(Pocket-lint) - The UK government has been considering banning the sale of new petrol and diesel vehicles for a few years now. That is now going to happen in 2030, with a ban on the sale of new petrol and diesel cars, and a 2035 ban on hybrids.
This is part of the government's plan to tackle the issue of air pollution and the increasingly negative impact these vehicles are having on the environment and to reduce carbon emissions in a move away from fossil fuels.
Research by the Centre for Research on Energy and Clean Air has suggested that pollution from fossil fuels leads to at least four million premature deaths per year. Vehicles are clearly partly to blame for this problem among others.
The petrol and diesel ban is part of the plan to tackle this issue. Here's everything you need to know.
- The best electric cars: Top battery-powered vehicles available on UK roads
- Future electric cars: Upcoming battery-powered cars that will be on the roads within the next 5 years
Ban on new fossil fuel car sales
The government's plan to ban petrol and diesel cars centres around the sale of new vehicles that burn these fossil fuels. That means that new conventional cars and other vehicles will be banned from sale by 2030. The date was originally 2040, but confirmation of the 2030 UK date came in November 2020.
The move towards ultra-low emission vehicles has already begun in some ways, with special Ultra Low Emission Zones being rolled out in London in 2019.
The policy will also ban hybrid vehicles. Hybrids are vehicles that get power from both a traditional combustion engine and a battery system. Those cars still have some fuel consumption and therefore emissions - even if at a lower level than traditional cars. They are included in the ban too so you won't be able to buy a new one once the rules come into force, although plug-in models have a slight reprive until 2035 - so long as they offer "significant" electric range.
The UK isn't the only country to ban petrol and diesel vehicles. Other countries are implementing plans as well:
- Denmark banning new petrol and diesel cars by 2030
- France banning new petrol and diesel cars by 2040
- India banning non-electric cars by 2030
- Ireland banning new petrol and diesel cars by 2030
- The Netherlands banning all petrol and diesel cars by 2030
- Spain banning new internal combustion car sales by 2040
- Sweden banning new petrol and diesel cars by 2030
What about second-hand cars?
The petrol and diesel ban is aimed at the sale of new cars. This doesn't mean you need to buy a new electric car by 2030 and ditch your current petrol vehicle before then.
It doesn't mean you can't sell your petrol or diesel car after that time. Nor does it mean owning one will become illegal.
The plan is designed to stop vehicle manufacturers from producing more fossil fuel vehicles - meaning fewer on the roads and less pollution.
Will there be help to buy?
Obviously not everyone will be in a position to buy a new electric or ultra-low emission vehicle by 2030. It is expected that there will be a scrappage scheme where you can trade your old combustion-engined vehicle in for a discount on a new car.
This scheme will also be tailored to help those on lower incomes or who live near a special Ultra Low Emission Zone in order to help people get about still. There's already a scrappage scheme being run by the Mayor of London for just this reason.
The move to electric vehicles
These plans are designed to encourage car manufacturers to move towards making more electric vehicles. Many brands already offer all-electric vehicles and have been for a few years.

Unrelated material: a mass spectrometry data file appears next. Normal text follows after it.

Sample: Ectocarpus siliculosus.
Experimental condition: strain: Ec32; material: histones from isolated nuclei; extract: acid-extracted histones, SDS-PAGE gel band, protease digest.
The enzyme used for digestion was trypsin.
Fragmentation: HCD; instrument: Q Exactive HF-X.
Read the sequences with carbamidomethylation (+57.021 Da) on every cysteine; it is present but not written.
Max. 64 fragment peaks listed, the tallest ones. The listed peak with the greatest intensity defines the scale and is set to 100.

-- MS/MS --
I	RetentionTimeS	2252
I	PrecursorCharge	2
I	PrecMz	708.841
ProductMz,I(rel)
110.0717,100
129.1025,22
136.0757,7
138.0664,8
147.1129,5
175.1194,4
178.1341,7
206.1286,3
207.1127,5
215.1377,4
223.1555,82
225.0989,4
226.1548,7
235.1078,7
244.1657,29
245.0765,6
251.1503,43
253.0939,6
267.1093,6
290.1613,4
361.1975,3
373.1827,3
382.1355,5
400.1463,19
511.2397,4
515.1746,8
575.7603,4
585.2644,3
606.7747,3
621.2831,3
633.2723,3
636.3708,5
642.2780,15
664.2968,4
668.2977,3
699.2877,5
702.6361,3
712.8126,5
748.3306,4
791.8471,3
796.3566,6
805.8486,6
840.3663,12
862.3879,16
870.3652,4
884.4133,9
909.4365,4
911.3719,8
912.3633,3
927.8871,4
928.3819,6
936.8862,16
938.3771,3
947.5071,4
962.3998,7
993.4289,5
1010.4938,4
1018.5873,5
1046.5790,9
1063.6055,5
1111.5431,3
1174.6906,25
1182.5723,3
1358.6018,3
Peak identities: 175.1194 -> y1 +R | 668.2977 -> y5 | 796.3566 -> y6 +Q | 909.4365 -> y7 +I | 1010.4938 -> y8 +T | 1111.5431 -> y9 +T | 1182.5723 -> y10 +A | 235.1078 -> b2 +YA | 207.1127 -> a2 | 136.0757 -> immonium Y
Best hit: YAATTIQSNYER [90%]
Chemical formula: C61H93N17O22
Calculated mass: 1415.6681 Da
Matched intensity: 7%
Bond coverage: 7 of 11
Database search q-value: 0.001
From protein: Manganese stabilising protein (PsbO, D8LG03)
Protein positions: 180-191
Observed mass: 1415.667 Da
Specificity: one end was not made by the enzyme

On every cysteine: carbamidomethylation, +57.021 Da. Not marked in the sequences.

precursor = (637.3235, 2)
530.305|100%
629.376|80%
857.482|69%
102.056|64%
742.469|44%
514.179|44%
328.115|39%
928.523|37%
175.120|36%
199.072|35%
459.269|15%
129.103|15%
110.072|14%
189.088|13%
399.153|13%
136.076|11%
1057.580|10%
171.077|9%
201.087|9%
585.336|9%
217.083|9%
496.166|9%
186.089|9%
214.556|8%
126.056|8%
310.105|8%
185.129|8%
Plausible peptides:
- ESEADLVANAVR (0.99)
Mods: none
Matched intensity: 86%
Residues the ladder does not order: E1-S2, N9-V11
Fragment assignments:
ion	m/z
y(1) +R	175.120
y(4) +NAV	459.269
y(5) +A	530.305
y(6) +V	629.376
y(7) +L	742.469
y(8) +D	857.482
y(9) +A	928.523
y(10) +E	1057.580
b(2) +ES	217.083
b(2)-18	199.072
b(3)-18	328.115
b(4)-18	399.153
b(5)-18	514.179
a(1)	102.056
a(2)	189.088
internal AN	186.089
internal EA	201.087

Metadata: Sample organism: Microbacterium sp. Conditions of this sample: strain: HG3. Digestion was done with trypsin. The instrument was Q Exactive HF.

A lot of things need to change between now and then, like the number of public electric charging stations and the availability to motorists on the roads. The UK government is investing millions of pounds in the charging infrastructure but it's clearly going to take some time.
The Automated and Electric Vehicles Act 2018 was introduced to allow the government to have the power to require petrol stations, motorway service areas and more to introduce accessible charging points and that's slowly happening.
Zap-Map shows there are over 21,000 charging points in the UK at the time of writing and this will continue to grow between now and the ban coming into force. It is estimated that we'll need at least 25 million charging points by 2050 to keep up with future demand.
How will the ban affect classic cars?
The petrol and diesel ban is aimed at the sale of new vehicles, so theoretically the ban won't impact classic cars in this way.
However, there will no doubt be some knock-on effects. It's expected that the value of traditional combustion-engine cars will fall dramatically during and in the years that follow the ban.
With more and more electric cars on the road, the number of traditional refuelling points will also start to decline. So if you own a classic car it might be more difficult to keep running. Higher taxes may well be implemented on fossil fuel to discourage use too - making it more costly to run a classic car as well.
We already know low-emission zones are designed to penalise high-polluting vehicles, so this is another consideration.
That said, with the rise of electric vehicles, there might also be a growing nostalgia for classic cars in the years that follow.
Which electric car should you buy?
Although the ban on petrol cars isn't coming for a few years, there's no harm in getting involved early and buying an electric vehicle before then.
Traditionally electric cars have been significantly more expensive than their combustion engine counterparts, but as technology has progressed costs have come down.
With more manufacturers switching to all-electric in the coming years, the prices should drop further.
There are plenty of great electric vehicles available to buy currently, with some being comparable price-wise to their petrol-based alternatives.